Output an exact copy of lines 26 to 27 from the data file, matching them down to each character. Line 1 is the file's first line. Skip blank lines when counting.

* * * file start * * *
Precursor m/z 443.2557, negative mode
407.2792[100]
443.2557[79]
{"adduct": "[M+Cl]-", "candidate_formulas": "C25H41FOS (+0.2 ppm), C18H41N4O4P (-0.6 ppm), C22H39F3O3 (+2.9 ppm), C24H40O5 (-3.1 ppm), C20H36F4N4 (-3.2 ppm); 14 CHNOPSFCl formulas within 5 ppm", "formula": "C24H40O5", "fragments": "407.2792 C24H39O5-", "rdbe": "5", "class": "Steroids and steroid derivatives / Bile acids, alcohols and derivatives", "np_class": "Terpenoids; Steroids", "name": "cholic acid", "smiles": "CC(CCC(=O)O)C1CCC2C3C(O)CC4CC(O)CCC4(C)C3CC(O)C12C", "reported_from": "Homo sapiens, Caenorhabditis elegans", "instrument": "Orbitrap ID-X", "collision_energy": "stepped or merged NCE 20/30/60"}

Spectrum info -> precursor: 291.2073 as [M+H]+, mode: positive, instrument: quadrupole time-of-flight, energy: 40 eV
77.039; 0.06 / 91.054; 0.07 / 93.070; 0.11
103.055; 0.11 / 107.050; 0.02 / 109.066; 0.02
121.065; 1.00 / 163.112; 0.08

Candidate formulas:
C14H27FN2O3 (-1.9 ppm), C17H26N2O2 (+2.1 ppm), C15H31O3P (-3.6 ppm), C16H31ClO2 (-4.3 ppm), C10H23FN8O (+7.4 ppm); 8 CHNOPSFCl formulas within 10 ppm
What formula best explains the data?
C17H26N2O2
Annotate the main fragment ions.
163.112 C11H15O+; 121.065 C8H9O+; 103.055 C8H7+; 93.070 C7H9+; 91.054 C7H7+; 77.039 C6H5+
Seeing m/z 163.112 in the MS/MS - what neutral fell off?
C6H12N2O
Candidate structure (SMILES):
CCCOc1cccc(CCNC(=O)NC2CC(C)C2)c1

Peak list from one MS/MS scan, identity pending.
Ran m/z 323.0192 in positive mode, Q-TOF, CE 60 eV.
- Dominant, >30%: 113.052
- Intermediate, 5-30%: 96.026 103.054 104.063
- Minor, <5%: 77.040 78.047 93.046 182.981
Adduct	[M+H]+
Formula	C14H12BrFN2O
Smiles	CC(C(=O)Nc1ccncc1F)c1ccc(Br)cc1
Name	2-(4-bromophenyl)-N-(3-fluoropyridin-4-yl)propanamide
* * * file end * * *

Smiles	CC(C(=O)Nc1ccncc1F)c1ccc(Br)cc1
Name	2-(4-bromophenyl)-N-(3-fluoropyridin-4-yl)propanamide